Andrew Nikolic, one of Tony Abbott’s favourite whips, is a person who deserves more time in the national spotlight. He’s done a terrific job whipping party members into voting for things they were going to vote for anyway.

There he was on the television on Monday night scurrying down a parliamentary corridor towards the party room meeting with a surprisingly small wooden ballot box in hand. Last week we reported Nikolic’s concern that some of his colleagues were trying to “out-compassion” each other when it came to dealing with fleeing refugees.

His previous gig as an army brigadier peaked as head of the 200-strong media liaison office at the Department of Defence – that is, chief flack for our triumphs in Iraq and Afghanistan.

Fortunately, information has come to hand about the brigadier’s effective methods of dealing with the problem of too much compassion.

In 2007, special forces captain Andrew Paljakka, 27, took his own life in a Kings Cross hotel after being told the army was going to confiscate his commission.

He had been the youngest person to graduate from Duntroon and clearly he was struggling with PTSD after his experiences in Afghanistan, where he is said to have killed a man and witnessed a child being raped.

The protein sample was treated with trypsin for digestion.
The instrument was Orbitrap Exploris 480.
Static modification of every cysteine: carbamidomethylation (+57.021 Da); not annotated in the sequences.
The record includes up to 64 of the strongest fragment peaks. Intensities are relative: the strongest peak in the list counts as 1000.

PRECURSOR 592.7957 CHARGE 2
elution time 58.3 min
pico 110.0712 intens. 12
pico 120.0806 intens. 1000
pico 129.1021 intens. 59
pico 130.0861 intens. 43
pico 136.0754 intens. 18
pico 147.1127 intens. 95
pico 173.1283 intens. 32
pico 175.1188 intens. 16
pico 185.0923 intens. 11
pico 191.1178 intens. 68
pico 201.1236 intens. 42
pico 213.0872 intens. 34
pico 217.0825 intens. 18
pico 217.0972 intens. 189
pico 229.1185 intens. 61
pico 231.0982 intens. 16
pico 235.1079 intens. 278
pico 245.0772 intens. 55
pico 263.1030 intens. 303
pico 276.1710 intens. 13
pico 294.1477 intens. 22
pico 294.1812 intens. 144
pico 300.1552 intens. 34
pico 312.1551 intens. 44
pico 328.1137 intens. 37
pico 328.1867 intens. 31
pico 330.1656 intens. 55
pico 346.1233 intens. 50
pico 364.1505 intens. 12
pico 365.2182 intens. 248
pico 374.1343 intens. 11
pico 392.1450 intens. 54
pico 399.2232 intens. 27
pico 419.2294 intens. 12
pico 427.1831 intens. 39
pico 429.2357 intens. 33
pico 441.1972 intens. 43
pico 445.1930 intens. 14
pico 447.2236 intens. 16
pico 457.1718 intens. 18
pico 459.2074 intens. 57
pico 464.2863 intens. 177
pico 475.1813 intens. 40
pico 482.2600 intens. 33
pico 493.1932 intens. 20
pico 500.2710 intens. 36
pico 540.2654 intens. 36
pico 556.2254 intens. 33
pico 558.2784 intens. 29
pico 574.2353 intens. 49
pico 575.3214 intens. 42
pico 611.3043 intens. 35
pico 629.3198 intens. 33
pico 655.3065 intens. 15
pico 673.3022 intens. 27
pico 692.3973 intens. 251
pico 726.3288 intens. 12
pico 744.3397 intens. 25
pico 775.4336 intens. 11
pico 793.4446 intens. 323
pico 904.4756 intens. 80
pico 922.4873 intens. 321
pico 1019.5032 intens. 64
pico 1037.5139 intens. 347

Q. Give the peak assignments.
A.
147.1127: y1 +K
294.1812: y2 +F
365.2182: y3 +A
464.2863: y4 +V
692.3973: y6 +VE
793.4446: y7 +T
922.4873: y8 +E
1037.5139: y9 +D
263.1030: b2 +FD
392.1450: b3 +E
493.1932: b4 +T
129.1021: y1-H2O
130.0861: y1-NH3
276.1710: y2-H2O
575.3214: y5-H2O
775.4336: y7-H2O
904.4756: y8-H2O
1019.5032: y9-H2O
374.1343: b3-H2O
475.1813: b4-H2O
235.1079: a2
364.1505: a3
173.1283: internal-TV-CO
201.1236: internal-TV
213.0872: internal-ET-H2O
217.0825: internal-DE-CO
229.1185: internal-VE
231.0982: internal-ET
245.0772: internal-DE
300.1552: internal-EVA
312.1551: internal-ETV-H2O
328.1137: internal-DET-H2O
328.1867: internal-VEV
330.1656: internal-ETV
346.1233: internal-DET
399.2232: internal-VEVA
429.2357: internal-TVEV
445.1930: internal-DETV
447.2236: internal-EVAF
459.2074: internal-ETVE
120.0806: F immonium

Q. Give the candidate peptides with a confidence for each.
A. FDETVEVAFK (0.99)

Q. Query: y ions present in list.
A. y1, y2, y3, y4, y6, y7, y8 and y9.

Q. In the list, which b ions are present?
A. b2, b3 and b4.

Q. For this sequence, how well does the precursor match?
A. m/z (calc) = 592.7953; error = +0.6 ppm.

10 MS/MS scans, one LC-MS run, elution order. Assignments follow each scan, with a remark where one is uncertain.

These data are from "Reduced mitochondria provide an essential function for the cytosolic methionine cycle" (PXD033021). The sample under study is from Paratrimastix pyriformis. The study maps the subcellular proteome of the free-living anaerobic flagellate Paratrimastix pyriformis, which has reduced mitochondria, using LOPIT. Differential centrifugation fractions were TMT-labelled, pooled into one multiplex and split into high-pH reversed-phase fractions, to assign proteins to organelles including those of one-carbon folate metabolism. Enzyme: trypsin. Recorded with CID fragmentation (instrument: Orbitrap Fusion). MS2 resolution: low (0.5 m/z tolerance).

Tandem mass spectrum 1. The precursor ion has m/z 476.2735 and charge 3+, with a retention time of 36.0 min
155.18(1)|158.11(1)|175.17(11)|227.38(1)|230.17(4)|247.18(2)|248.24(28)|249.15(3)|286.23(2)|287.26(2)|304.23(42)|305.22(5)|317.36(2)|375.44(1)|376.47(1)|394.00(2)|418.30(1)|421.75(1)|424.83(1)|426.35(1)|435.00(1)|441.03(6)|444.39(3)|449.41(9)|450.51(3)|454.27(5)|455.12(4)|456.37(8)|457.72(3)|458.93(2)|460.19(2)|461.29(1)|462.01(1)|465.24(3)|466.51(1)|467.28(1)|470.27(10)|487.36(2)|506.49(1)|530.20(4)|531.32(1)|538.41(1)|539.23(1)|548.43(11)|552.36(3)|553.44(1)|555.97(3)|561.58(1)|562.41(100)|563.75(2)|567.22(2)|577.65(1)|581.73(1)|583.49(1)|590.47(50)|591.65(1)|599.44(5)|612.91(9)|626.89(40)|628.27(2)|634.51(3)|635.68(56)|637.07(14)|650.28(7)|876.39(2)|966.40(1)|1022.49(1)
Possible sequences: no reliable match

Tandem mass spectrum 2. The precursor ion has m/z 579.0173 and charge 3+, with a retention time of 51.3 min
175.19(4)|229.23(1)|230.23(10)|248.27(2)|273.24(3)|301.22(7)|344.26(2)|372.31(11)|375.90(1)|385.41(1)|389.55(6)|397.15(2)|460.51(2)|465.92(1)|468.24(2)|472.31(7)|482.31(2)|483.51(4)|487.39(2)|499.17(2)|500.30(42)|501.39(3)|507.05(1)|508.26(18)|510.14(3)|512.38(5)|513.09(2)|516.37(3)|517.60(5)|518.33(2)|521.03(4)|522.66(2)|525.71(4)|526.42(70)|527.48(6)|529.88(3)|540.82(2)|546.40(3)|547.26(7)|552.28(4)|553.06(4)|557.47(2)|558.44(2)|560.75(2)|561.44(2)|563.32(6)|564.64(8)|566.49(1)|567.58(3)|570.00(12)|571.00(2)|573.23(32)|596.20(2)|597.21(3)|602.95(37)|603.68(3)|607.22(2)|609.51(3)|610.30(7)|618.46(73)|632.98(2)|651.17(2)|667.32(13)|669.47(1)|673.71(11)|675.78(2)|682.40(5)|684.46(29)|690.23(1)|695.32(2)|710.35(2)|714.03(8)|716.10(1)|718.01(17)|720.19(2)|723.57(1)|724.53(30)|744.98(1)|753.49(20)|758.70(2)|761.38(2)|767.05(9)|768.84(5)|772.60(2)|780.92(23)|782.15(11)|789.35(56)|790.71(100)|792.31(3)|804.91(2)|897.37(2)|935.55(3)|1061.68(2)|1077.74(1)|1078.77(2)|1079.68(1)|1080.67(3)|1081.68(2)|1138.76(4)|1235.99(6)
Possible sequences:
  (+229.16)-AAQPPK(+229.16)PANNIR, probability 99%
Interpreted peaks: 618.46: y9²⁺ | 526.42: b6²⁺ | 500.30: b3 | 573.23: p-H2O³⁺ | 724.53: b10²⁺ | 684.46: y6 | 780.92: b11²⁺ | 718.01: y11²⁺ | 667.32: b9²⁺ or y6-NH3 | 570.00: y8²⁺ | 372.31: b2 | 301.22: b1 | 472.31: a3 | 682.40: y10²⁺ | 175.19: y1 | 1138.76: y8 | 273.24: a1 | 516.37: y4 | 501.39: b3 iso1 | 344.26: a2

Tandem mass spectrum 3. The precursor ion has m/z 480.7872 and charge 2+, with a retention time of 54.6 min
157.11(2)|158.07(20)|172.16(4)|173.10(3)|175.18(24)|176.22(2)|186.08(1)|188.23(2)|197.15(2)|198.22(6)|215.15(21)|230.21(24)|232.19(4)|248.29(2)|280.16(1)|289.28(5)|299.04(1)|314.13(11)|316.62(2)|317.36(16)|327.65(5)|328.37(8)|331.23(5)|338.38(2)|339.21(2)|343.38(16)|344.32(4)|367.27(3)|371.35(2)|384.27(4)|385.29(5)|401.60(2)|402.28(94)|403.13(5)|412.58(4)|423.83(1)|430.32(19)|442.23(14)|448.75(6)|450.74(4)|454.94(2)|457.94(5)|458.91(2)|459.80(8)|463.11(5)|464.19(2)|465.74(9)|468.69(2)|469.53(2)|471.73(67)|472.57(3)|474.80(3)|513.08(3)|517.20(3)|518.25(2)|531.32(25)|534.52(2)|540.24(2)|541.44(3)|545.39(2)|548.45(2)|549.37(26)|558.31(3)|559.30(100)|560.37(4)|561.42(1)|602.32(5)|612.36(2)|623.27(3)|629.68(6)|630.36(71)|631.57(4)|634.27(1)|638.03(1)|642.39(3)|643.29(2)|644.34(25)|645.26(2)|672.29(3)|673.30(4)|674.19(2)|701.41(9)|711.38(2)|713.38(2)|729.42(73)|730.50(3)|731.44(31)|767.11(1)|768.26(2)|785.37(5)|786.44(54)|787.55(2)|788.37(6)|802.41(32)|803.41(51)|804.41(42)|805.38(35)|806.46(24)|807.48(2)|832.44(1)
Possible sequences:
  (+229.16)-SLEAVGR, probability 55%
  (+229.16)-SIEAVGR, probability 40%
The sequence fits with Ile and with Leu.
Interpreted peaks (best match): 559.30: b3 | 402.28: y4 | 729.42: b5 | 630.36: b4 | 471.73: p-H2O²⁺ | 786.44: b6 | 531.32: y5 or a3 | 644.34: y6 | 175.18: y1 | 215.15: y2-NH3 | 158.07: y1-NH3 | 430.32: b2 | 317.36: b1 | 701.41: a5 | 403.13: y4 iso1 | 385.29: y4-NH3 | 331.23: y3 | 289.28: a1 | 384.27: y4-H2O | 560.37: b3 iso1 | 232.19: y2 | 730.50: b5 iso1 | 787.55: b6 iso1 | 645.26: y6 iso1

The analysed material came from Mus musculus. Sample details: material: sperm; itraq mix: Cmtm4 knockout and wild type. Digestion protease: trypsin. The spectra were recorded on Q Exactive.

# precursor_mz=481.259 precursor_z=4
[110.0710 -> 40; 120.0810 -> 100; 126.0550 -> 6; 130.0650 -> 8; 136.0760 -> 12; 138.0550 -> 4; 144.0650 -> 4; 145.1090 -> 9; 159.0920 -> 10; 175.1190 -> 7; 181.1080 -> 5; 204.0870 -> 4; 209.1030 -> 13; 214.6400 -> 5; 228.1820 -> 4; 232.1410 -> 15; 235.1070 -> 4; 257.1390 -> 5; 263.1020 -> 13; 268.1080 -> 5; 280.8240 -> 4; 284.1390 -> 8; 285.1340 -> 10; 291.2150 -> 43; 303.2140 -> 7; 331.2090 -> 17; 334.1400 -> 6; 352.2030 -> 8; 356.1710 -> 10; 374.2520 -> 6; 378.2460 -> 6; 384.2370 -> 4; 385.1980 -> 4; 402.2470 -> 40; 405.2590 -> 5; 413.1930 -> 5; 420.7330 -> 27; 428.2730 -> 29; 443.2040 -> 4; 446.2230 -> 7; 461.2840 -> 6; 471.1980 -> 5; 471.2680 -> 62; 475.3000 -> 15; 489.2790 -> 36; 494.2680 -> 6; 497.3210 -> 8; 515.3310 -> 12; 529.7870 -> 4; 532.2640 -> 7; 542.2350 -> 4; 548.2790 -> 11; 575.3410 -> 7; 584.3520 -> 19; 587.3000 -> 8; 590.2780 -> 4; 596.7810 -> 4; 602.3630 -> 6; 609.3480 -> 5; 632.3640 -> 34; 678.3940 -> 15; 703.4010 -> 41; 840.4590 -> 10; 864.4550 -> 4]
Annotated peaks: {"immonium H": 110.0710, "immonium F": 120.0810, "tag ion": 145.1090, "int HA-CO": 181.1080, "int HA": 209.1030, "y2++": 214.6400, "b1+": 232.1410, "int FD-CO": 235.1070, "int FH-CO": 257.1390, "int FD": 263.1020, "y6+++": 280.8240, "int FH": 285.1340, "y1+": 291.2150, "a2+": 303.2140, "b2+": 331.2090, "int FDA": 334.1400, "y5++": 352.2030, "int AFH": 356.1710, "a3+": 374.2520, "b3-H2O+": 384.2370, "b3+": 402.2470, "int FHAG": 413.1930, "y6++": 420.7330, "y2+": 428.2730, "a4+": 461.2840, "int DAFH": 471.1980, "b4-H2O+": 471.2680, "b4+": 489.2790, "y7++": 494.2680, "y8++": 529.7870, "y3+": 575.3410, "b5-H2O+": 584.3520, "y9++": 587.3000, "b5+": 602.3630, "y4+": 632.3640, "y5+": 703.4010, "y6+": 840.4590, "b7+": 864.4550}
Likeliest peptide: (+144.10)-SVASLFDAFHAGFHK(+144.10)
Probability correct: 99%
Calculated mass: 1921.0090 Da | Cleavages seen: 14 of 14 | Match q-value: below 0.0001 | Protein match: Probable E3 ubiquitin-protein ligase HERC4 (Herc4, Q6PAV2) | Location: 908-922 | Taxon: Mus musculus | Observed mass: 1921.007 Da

His father, Arvi Paljakka, said the Department of Defence’s claim that the family wanted a closed inquiry into Andrew’s death was false and that the army wanted to cover up how his son had been treated.

Military spin doctor Andrew Nikolic swung into action and insisted that the family had requested the media and the public not be admitted to the inquiry, adding, “We are respecting this request in an effort to avoid unnecessary stress and grief.”

He skilfully managed a situation where, again, there was a danger of an outburst of compassion.

Nikolic is a member of Young Otto Abetz’s tender-hearted team Tasmania.

Hastie hopes to create own history

Election day for the lucky people of Canning and mystery persists whether the Liberal star, Andrew Hastie, believes God created the world flat out in six days a mere 6000 years ago. Nor can we be certain that Andrew wasn’t delivered by the stork and placed under a cabbage.